What’s For Lunch?

One of the biggest challenges for families who are eliminating grains and dairy and/or limiting carbohydrate intake is what to put in children’s lunchboxes. Making this problem even more difficult is that most schools have nut-free policies, so one obvious staple is immediately out. (I definitely think schools should be a safe place for all children with allergies, not just nut allergy kids!)

Making dinner isn’t so hard – just add more kale or green beans, and leave out the rice. But lunchboxes are a real challenge! Packaged carby, grainy, not-foods are such a staple for kids lunches: goldfish, pretzles, cookies, even bread! How do we send a PB&J? A bologna sandwich? Oh no!

Don’t panic! Here’s a list of grain-free, low-carb lunch box ideas guaranteed to get you back to school with straight A’s in lunch!

Meat Roll-ups Get good quality lunch meat, such as Applegate Farms or Wellshire Farms, and roll it right up! My daughter loves when I draw a design on the inside in mustard before I roll it up – she always unrolls it to see what the design is (usually hearts and smiley-faces) before eating it. Sometimes we roll meat up around a pickle spear, or a carrot, or sometimes we line olives up inside and roll it up around the olives (they don’t stay in very well, but my daughter thinks that’s funny).
Instead of a sandwich baggy, we have a little BPA-free container that’s just the width of a slice of sandwich meat, so I can roll up three or four slices into little tubes, and pile them into the container.

Pepperoni! Wellshire Farms makes “happy” pepperoni – good quality meat with no MSG or preservatives. Amber loves to have it for a treat! They make sticks and slices, and the best is, they don’t need refrigeration – so even on a hot day, this works great in a lunchbox!

Fruits and Veggies You just can’t go wrong with carrot sticks and apple slices. In season, we like to put all kinds of fruits and vegetables in. Whatever your kid will eat, put it right in there! You could put half a cucumber in their lunch – especially on a hot day, they’re delicious! Your kid likes peapods? Go crazy! Sometimes I put frozen peaches in for a treat, or frozen berries. Just make sure they’re in a leak-proof container!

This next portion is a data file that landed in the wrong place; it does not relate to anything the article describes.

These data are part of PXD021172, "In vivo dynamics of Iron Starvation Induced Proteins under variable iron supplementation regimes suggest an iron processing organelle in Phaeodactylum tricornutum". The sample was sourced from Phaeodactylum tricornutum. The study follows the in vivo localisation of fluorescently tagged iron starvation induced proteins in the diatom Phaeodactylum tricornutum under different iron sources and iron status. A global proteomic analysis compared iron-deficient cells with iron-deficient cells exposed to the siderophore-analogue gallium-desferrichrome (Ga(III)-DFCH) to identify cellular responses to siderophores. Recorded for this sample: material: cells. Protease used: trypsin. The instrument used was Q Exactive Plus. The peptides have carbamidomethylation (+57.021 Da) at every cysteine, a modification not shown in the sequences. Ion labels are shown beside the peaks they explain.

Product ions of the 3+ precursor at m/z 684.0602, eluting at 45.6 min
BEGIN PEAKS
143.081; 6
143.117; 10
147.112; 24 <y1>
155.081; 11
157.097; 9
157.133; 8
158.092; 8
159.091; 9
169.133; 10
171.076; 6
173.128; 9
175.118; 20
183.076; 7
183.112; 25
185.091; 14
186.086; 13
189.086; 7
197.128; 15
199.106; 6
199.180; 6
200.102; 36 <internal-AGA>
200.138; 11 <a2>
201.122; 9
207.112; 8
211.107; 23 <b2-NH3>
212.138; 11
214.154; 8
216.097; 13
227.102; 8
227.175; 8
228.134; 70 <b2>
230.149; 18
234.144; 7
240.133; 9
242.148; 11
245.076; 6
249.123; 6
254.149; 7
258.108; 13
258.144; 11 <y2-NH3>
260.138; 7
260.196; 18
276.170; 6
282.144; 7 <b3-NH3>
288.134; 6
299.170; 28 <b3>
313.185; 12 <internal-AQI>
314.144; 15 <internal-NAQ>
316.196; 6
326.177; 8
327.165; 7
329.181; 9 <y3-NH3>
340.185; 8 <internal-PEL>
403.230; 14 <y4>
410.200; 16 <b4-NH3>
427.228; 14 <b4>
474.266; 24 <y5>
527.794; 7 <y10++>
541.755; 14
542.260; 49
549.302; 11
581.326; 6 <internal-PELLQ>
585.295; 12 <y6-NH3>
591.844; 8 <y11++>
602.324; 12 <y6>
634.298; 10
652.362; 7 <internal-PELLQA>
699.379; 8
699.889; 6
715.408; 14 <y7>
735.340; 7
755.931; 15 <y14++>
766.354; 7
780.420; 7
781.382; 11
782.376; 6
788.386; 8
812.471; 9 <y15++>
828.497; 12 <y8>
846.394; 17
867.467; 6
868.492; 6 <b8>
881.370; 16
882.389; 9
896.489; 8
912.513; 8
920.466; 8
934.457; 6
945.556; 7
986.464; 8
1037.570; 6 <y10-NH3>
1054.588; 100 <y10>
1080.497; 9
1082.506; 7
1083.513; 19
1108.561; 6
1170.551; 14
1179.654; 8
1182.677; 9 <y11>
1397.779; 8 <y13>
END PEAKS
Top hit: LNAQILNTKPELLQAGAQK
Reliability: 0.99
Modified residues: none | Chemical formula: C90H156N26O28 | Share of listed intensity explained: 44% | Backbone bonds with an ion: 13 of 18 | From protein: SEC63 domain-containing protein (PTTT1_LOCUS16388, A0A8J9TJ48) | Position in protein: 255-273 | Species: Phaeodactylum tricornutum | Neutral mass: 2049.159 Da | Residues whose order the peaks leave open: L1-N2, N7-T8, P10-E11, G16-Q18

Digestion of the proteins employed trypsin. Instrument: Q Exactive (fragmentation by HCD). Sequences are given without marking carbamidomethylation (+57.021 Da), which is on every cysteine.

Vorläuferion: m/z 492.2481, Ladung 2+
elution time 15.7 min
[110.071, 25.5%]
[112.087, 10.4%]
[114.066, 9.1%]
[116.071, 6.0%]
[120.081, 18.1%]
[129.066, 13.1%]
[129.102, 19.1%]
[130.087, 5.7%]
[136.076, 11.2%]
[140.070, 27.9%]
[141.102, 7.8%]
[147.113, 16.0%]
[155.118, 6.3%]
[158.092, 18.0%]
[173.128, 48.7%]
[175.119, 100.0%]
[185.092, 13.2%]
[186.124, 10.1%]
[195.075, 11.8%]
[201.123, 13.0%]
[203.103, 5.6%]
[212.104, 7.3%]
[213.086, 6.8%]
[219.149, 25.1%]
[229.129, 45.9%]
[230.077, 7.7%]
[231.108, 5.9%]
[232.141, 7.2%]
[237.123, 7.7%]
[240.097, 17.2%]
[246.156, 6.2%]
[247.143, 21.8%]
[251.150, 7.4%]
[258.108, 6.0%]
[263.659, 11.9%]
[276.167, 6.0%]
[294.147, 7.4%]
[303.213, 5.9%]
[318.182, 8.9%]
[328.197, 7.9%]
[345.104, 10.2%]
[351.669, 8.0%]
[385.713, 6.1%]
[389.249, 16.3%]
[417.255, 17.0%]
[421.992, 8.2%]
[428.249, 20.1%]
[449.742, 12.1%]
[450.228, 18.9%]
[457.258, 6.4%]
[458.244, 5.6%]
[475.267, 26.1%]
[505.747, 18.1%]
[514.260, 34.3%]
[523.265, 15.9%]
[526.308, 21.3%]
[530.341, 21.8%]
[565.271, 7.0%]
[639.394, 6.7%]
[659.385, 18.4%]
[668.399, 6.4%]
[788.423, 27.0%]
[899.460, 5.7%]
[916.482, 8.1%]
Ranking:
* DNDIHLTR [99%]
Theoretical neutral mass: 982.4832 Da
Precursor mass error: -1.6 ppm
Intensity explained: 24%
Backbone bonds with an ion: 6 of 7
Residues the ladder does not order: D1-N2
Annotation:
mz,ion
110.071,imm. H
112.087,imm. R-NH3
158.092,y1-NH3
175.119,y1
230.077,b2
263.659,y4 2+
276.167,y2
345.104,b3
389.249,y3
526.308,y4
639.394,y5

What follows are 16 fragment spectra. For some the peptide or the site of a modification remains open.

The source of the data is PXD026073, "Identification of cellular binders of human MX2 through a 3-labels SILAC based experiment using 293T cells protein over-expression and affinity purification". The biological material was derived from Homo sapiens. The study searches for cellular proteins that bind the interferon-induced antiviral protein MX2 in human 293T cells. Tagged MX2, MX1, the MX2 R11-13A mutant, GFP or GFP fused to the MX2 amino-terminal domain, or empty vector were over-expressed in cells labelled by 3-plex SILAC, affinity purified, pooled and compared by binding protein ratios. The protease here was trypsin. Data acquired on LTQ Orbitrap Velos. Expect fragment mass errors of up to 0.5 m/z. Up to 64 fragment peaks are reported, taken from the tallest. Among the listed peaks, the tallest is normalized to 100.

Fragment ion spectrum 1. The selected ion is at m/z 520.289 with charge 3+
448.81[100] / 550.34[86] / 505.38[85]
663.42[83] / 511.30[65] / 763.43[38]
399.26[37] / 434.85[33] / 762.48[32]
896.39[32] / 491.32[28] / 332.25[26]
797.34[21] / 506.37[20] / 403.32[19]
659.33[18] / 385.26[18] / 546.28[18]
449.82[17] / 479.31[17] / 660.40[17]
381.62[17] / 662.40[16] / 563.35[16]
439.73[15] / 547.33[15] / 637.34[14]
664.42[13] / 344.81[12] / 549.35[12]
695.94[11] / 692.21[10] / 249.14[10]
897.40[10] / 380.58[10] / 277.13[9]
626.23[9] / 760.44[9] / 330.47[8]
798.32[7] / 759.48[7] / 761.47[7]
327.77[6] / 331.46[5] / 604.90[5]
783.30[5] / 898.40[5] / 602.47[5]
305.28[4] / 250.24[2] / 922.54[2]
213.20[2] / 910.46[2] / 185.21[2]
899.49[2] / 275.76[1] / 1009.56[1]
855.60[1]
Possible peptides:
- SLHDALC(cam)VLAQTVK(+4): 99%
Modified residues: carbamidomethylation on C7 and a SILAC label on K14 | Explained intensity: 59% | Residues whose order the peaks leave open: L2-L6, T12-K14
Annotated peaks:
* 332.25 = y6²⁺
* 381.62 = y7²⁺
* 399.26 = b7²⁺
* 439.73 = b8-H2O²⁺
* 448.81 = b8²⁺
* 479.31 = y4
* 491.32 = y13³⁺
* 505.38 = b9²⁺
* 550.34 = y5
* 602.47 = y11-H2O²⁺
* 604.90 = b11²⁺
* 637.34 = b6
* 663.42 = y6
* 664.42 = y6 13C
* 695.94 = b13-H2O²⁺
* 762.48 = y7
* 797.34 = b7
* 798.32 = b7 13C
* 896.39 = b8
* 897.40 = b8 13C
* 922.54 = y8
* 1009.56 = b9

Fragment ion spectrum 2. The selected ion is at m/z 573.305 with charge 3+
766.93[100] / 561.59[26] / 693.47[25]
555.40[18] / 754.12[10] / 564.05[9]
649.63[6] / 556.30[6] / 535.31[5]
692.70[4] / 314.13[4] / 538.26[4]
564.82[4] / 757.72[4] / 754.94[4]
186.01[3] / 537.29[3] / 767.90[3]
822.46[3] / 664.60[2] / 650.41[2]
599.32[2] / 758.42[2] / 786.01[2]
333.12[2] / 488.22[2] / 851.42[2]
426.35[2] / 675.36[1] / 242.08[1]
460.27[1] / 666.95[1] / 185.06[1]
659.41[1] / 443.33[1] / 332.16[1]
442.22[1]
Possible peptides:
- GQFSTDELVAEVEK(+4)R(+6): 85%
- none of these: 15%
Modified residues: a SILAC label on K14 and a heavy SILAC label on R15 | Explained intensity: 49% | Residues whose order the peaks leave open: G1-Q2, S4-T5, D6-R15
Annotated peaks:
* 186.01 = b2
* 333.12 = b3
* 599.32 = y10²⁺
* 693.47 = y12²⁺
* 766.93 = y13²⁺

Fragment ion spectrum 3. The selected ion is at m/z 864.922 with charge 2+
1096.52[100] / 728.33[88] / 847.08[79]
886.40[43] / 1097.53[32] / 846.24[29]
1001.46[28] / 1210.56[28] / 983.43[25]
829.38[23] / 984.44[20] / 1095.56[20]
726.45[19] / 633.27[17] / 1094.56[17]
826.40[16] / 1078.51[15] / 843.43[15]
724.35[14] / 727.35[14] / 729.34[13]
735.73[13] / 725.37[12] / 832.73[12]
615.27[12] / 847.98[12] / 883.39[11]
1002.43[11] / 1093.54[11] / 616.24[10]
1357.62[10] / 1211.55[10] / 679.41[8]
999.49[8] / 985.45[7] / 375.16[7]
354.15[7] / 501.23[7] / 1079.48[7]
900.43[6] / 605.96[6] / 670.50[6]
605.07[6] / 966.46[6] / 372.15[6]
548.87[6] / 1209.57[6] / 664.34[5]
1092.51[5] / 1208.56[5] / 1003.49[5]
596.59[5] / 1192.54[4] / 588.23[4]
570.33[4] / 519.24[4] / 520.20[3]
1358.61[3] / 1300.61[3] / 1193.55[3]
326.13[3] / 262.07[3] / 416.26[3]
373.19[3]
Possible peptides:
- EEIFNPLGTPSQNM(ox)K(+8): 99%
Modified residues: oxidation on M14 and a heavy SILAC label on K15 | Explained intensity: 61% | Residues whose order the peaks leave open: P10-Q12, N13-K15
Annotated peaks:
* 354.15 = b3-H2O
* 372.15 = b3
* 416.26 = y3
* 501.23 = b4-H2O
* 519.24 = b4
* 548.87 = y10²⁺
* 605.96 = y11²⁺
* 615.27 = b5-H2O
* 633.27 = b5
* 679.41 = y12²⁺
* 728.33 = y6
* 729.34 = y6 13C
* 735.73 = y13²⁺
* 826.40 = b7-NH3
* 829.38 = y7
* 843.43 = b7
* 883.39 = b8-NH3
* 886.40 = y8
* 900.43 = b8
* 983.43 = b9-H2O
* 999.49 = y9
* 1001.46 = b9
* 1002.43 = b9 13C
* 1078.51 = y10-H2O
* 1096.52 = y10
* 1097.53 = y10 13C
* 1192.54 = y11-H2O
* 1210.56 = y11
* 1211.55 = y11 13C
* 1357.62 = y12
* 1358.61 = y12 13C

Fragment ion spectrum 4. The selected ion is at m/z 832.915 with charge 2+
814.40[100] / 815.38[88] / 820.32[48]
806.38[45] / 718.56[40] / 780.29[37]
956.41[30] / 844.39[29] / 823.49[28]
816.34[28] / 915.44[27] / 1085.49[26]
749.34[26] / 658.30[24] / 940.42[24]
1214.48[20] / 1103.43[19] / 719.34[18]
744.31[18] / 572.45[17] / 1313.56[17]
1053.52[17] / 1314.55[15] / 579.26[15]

Hard Boiled Eggs Who says you can only color eggs at Easter? If your kid likes hard boiled eggs, stock up on egg colors (or use natural egg colors), and send them to school with fancy hard boiled eggs! They’ll be the envy of the table – just don’t forget the salt!

Nuts and Seeds In some schools, you can’t have any nuts at all. But many schools do allow nuts that are not peanuts. My daughter’s old school *implied* a nut restriction, but when I asked, the principal told me that the nut restriction was only in the classrooms, and not in the lunchroom. So definitely talk to your school! If there is a nut restriction, you might still get away with sunflower seeds, or pumpkin seeds. These can give a little bit of salty satisfaction that would usually come from crackers or chips.
You can talk to your child about having nuts responsibly at school, especially if there is a nut allergy in their classroom. Always instruct them to wash hands after lunch, but even better, it can be a teaching tool to explain that lots of people have “special diets”, not just your own kid!

Home-made Applesauce Chunky home-made applesauce is one of my daughter’s absolute favorite things. It’s super easy to make, doesn’t need added sugar, and is a great desert. We like it with the skins on, which makes it even faster to make. Just chop up some apples (skinned or not, as you like) and put them in a saucepan. Add a bit of water to the bottom of the pan (just a couple tablespoons) and plenty of cinnamon. Put the heat on medium, and cover – come back to it now and then, and when the apples start to get soft, mash them a little bit with a potato masher. We like to leave it fairly chunky.
This will keep in your fridge for a week, so you can make it up on the weekend for the whole week!

PB&J While it’s probably too much work for every day (and probably more sugar than you want every day, too) sometimes there’s a special day that needs a PB&J (or almond butter and jelly). For that, we use the Almond Pancakes as “bread”! They don’t have quite the consistency of bread, but work just great.

Hot Leftovers Remember when we were kids, and we all had those square metal lunchboxes that had Strawberry Shortcake or Superman on them, and came with matching thermoses? You can still get thermoses, and you can get them now with all stainless steel so that there’s no plastic touching the food! You can get plain ones and fancy ones from Thermos.com, and pretty cool ones from Crocodile Creek as well. We like to put last night’s leftovers into our thermoses – we heat them up on the stove, and fill everyone’s thermos. That way, no one needs a microwave! If your kid liked dinner, why not send the leftovers with them to school!

Most importantly, remember: your kid doesn’t NEED goldfish. It’s easy to grab little individually wrapped packages of things, and if that was your habit last year, then the change will require some work – on your part and your kid’s. But it’s absolutely worth it!
Definitely take some time to reinforce why you’re making the changes – focusing strongly on the benefits for your kid (stronger, taller, smarter – whatever will motivate your child). Understanding the changes is what will keep them from trading your home-made applesauce for someone else’s goldfish!
And on the days when your kid is “less enthusiastic”, remember that when they’re 25, they’ll thank you for all the work you did to keep them healthy. You might not believe me now, but I know it will happen – because it happened to my mom. 😉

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